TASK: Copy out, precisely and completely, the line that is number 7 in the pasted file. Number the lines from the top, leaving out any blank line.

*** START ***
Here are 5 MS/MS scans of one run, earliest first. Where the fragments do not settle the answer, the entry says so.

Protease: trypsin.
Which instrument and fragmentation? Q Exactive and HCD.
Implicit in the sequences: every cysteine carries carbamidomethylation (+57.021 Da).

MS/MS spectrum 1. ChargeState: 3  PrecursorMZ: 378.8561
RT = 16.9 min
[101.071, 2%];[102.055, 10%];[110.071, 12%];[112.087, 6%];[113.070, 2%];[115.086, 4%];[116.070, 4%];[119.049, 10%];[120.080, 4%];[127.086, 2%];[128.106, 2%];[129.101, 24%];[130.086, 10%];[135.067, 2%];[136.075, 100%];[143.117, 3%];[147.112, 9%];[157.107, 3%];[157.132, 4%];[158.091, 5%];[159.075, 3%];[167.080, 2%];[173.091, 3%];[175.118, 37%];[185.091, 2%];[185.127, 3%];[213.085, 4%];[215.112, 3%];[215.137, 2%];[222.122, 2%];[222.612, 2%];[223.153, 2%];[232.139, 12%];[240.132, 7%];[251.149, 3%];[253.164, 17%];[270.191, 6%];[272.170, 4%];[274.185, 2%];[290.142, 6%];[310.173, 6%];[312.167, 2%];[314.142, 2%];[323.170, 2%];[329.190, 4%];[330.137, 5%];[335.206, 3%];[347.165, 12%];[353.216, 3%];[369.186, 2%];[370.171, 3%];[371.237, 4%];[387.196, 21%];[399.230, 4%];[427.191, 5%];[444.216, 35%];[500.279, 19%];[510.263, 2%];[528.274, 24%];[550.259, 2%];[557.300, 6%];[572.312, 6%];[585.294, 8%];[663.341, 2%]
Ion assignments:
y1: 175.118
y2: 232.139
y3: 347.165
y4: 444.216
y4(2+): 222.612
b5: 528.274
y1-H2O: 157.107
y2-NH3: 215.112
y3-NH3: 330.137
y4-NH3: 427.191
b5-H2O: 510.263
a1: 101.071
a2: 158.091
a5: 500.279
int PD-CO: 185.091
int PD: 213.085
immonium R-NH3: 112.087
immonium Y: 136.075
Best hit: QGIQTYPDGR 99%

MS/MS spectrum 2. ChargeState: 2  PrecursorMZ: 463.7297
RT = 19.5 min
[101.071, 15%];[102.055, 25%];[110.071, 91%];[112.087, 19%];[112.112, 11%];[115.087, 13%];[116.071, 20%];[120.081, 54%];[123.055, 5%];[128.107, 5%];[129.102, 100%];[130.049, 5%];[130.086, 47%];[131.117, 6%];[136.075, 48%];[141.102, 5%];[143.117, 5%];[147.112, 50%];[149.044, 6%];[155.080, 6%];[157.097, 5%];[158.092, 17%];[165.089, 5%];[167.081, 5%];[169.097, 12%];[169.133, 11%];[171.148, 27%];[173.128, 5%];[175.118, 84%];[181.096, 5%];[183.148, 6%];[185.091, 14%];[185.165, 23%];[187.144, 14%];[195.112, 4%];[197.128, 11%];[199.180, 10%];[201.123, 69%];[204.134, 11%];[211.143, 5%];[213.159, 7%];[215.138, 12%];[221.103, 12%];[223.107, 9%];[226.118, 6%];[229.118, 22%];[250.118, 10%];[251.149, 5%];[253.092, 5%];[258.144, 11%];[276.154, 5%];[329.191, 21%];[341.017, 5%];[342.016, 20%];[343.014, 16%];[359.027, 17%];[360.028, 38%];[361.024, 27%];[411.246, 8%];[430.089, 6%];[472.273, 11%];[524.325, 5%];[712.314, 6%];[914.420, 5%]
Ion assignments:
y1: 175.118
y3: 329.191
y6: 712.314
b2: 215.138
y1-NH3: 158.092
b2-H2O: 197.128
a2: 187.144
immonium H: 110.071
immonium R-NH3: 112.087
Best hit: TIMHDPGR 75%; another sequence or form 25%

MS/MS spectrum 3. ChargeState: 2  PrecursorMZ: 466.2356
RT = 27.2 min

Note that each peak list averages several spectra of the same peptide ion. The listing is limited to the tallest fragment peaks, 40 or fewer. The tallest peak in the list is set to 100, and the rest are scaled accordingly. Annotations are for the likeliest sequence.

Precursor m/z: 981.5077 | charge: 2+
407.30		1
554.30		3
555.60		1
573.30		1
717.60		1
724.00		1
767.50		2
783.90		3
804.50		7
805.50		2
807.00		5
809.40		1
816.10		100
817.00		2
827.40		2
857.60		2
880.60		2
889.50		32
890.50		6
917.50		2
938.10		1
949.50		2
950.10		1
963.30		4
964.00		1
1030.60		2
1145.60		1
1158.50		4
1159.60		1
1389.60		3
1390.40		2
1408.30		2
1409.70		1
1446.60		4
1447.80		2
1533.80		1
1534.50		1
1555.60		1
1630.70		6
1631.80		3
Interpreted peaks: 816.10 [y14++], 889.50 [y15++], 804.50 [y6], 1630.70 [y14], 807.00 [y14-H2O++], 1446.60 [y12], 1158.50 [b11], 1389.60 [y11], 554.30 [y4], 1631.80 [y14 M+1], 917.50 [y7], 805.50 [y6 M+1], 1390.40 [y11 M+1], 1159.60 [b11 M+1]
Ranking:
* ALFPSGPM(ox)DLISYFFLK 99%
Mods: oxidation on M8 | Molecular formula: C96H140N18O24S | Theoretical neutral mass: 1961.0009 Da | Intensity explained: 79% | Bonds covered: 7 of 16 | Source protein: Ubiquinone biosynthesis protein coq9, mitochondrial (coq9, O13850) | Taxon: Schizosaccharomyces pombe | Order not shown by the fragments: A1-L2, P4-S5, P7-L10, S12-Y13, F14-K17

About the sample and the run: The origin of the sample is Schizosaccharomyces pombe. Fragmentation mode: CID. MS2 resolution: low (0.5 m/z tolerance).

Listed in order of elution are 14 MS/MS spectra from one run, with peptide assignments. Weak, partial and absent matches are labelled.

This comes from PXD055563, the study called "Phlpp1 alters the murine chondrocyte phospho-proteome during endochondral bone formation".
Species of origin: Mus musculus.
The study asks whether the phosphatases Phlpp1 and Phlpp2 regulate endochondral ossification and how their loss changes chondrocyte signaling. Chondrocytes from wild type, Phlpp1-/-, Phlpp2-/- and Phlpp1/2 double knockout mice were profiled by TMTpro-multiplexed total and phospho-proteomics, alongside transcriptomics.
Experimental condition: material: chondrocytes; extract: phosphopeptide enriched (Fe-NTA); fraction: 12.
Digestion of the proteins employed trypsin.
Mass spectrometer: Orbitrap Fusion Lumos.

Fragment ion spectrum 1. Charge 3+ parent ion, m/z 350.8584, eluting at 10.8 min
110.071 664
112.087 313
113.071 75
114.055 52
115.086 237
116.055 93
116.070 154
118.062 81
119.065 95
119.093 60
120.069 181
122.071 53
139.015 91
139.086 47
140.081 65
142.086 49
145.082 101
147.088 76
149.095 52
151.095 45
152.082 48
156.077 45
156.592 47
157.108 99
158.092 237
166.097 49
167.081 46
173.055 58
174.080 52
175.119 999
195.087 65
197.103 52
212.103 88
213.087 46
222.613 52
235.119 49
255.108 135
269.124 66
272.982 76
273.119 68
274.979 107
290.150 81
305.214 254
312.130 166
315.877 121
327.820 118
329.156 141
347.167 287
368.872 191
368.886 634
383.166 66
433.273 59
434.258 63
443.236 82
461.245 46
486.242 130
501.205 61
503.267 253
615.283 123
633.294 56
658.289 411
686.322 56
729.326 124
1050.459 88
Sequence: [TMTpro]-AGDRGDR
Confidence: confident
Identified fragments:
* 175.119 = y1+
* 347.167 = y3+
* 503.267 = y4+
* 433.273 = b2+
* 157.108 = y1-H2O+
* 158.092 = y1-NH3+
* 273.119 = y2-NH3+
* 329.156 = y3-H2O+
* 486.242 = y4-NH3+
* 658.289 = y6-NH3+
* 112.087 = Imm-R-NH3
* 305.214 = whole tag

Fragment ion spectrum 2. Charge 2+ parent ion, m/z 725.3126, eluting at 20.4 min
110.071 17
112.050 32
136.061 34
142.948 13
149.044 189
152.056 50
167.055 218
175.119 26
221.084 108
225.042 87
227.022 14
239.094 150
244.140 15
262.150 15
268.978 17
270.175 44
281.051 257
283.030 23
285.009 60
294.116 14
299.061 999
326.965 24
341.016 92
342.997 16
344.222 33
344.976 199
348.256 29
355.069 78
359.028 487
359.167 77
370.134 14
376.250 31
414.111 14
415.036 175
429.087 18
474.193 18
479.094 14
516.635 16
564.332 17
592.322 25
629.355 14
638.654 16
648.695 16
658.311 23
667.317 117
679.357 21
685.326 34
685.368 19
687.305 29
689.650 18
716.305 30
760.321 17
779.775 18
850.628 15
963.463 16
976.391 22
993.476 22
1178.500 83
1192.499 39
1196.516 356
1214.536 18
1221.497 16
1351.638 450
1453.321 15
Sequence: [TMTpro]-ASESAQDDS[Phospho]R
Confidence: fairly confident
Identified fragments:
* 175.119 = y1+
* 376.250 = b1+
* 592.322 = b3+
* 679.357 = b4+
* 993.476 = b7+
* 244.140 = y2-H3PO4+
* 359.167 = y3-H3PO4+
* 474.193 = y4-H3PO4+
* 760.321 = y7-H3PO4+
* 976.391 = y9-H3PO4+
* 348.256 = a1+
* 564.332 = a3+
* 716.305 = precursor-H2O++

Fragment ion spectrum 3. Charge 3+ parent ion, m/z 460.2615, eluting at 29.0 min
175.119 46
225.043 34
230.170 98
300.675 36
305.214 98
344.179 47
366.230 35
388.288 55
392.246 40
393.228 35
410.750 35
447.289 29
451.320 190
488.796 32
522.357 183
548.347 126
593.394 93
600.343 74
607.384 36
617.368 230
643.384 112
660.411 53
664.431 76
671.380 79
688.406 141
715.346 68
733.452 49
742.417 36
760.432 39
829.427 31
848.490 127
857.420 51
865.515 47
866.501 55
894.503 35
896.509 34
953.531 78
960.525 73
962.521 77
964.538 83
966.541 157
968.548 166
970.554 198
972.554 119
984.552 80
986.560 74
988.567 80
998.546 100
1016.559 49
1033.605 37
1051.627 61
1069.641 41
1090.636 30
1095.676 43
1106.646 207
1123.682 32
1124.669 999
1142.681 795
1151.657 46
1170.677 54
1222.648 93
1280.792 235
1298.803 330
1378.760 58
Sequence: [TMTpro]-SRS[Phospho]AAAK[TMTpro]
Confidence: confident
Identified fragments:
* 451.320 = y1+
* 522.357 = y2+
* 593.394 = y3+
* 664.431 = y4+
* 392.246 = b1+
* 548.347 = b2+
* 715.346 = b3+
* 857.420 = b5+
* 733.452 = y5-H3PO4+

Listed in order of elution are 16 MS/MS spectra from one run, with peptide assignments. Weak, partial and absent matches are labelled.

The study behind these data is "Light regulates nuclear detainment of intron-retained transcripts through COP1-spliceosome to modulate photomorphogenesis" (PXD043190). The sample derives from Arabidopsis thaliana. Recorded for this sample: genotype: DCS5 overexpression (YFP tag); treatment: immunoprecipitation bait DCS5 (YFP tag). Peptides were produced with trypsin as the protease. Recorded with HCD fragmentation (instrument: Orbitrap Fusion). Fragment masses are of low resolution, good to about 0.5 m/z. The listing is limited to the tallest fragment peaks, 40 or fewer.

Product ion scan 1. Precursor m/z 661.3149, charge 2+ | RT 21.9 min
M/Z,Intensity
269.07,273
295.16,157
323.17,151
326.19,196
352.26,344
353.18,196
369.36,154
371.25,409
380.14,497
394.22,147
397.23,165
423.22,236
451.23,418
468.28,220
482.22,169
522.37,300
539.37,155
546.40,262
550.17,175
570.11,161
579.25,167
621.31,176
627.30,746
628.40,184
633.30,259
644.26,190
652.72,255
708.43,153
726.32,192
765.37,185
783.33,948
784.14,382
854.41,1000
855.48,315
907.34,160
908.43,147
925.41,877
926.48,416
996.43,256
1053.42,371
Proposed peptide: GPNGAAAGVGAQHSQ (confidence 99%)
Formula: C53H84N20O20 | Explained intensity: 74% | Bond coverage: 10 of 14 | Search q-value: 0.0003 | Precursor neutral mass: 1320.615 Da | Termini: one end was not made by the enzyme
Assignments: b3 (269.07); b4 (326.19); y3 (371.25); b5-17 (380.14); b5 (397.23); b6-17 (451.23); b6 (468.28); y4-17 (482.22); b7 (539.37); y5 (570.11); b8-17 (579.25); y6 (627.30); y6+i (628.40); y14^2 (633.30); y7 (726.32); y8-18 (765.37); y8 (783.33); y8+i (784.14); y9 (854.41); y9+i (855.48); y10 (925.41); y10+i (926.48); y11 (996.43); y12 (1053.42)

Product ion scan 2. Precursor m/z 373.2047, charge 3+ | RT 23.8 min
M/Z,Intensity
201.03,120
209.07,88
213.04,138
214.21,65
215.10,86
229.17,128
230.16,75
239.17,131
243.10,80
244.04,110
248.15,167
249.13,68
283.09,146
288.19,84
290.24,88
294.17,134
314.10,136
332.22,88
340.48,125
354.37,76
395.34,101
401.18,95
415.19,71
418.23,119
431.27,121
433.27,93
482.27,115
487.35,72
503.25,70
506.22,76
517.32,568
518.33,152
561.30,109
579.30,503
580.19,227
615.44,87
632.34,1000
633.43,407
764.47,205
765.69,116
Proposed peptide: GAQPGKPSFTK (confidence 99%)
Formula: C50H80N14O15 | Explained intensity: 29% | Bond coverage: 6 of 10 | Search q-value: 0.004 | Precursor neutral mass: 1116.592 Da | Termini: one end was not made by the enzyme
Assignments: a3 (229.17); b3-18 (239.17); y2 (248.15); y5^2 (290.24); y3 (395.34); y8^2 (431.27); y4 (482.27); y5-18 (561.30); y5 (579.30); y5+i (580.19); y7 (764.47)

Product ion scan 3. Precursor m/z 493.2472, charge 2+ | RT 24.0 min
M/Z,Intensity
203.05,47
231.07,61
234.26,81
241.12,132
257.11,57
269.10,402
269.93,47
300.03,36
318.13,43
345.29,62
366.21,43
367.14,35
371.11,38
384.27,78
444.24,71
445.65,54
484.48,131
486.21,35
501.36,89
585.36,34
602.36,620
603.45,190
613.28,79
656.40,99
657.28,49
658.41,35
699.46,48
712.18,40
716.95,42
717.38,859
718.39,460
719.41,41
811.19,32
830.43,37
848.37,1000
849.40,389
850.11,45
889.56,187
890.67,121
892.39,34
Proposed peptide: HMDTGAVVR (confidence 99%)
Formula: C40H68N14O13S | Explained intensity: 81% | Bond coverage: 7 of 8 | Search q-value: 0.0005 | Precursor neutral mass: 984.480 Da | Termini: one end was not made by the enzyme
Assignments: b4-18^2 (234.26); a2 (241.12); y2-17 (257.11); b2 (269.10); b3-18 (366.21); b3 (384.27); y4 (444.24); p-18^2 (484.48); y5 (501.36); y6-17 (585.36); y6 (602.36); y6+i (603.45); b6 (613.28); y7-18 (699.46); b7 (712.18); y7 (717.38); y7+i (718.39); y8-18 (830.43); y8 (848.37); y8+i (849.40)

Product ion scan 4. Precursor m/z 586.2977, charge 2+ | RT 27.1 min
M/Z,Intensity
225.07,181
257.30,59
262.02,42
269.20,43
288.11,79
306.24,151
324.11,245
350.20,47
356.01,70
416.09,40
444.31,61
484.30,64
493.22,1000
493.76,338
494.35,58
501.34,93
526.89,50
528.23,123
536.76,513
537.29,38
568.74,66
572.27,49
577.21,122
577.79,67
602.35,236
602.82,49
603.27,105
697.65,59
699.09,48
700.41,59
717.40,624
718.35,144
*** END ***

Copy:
[101.071, 2%];[102.055, 10%];[110.071, 12%];[112.087, 6%];[113.070, 2%];[115.086, 4%];[116.070, 4%];[119.049, 10%];[120.080, 4%];[127.086, 2%];[128.106, 2%];[129.101, 24%];[130.086, 10%];[135.067, 2%];[136.075, 100%];[143.117, 3%];[147.112, 9%];[157.107, 3%];[157.132, 4%];[158.091, 5%];[159.075, 3%];[167.080, 2%];[173.091, 3%];[175.118, 37%];[185.091, 2%];[185.127, 3%];[213.085, 4%];[215.112, 3%];[215.137, 2%];[222.122, 2%];[222.612, 2%];[223.153, 2%];[232.139, 12%];[240.132, 7%];[251.149, 3%];[253.164, 17%];[270.191, 6%];[272.170, 4%];[274.185, 2%];[290.142, 6%];[310.173, 6%];[312.167, 2%];[314.142, 2%];[323.170, 2%];[329.190, 4%];[330.137, 5%];[335.206, 3%];[347.165, 12%];[353.216, 3%];[369.186, 2%];[370.171, 3%];[371.237, 4%];[387.196, 21%];[399.230, 4%];[427.191, 5%];[444.216, 35%];[500.279, 19%];[510.263, 2%];[528.274, 24%];[550.259, 2%];[557.300, 6%];[572.312, 6%];[585.294, 8%];[663.341, 2%]